Canadian dollar gets lift from oil rally as investors await inflation data

TORONTO (Reuters) - The Canadian dollar strengthened against its U.S. counterpart on Tuesday as oil prices rose and investors grew more optimistic on U.S.-China trade talks, but the currency stuck to a narrow range ahead of Canada’s inflation report on Wednesday.

A Canadian dollar coin, commonly known as the "Loonie", is pictured in this illustration picture taken in Toronto January 23, 2015. REUTERS/Mark Blinch

U.S. stocks reclaimed ground lost to Monday’s steep sell-off as investors took heart from a tonal shift in ongoing U.S. trade negotiations with China.

Canada runs a current account deficit and exports many commodities, including oil, so its economy could be hurt by a slowdown in the global flow of capital or trade.

Oil prices rose after top exporter Saudi Arabia said explosive-laden drones launched by a Yemeni armed movement aligned with Iran had attacked facilities belonging to state oil company Aramco. U.S. crude oil futures settled 1.2% higher at $61.78 a barrel.

“I think the slight uplift in oil today has helped (the loonie),” said Amo Sahota, director at Klarity FX in San Francisco. “What I think is more significant when focusing just on the loonie is how will Canadian inflation come out tomorrow?”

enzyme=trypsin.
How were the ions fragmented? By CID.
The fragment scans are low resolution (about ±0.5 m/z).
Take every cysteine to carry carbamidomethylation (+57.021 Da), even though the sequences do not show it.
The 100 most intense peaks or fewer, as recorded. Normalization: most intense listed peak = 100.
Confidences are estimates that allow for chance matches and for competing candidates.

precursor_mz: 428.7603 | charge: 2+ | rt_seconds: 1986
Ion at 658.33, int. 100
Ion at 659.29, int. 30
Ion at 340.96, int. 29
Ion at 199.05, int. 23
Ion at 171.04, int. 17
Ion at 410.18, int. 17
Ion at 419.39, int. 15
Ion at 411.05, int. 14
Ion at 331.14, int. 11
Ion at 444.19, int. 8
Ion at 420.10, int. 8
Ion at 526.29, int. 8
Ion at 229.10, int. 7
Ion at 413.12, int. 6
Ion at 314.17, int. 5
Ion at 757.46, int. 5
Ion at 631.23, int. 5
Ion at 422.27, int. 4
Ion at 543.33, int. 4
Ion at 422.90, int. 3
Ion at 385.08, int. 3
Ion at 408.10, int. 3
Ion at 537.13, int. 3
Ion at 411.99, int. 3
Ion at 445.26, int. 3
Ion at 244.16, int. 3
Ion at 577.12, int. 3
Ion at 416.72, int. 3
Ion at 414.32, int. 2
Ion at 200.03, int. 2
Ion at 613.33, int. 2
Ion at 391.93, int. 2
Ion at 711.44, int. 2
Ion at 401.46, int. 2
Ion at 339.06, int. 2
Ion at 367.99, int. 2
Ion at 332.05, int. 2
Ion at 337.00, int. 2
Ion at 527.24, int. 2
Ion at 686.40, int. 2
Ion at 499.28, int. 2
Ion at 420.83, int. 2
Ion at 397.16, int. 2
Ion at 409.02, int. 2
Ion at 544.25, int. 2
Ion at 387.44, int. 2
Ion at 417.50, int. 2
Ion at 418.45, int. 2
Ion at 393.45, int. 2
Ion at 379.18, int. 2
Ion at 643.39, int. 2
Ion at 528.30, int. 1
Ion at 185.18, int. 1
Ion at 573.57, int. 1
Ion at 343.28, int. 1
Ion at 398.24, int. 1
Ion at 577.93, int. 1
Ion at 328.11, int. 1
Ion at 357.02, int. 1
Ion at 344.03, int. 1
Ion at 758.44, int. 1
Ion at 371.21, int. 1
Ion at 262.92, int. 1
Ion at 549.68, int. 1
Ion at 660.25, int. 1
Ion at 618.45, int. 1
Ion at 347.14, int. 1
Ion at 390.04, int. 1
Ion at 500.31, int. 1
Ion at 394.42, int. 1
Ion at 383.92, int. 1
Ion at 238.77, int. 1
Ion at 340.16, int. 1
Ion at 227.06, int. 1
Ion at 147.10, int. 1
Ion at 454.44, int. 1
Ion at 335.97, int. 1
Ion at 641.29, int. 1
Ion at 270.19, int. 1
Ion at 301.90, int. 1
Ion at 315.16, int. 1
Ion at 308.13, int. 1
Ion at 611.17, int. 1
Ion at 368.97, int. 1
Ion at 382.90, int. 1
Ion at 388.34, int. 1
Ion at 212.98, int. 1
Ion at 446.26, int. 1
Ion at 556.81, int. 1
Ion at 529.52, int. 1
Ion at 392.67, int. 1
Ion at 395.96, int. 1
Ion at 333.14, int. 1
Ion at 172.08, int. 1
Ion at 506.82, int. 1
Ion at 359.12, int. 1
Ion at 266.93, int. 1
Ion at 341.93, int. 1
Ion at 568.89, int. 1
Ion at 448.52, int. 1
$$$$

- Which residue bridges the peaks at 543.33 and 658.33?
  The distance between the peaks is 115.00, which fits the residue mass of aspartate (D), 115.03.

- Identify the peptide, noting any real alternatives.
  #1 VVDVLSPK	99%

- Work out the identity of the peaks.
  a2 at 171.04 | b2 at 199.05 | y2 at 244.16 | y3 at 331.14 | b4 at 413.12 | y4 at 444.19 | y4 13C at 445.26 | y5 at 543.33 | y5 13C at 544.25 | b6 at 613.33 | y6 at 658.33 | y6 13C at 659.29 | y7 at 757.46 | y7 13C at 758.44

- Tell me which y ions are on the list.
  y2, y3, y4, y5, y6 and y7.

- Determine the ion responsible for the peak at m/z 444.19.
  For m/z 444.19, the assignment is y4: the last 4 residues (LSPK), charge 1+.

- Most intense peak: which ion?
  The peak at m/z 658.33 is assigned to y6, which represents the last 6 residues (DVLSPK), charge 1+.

Canada’s inflation report for April is due on Wednesday, which could help guide expectations for Bank of Canada interest rate policy. Money market see a nearly 40% chance of a rate cut by the end of the year.

Domestic data on Tuesday showed that home prices failed to rise for the eighth consecutive month in April.

At 3:54 p.m. (1954 GMT), the Canadian dollar was trading 0.1% higher at 1.3466 to the greenback, or 74.26 U.S. cents. The currency, which has advanced 1.3% since the start of the year, traded in a narrow range of 1.3457 to 1.3488.

Canadian Prime Minister Justin Trudeau’s strategy to prioritize spending on the middle class at the beginning of his four-year term will not keep growth humming ahead of a general election in October, some economists said.

Canadian government bond prices were lower across a steeper yield curve, with the two-year down 4.5 Canadian cents to yield 1.607% and the 10-year falling 30 Canadian cents to yield 1.697%.

The gap between Canada’s 2-year yield and its U.S. equivalent narrowed by 0.9 basis points to a spread of 60 basis points in favor of the U.S. bond, its narrowest gap since Nov. 28.

Reporting by Fergal Smith; editing by Jonathan Oatis and Sandra Maler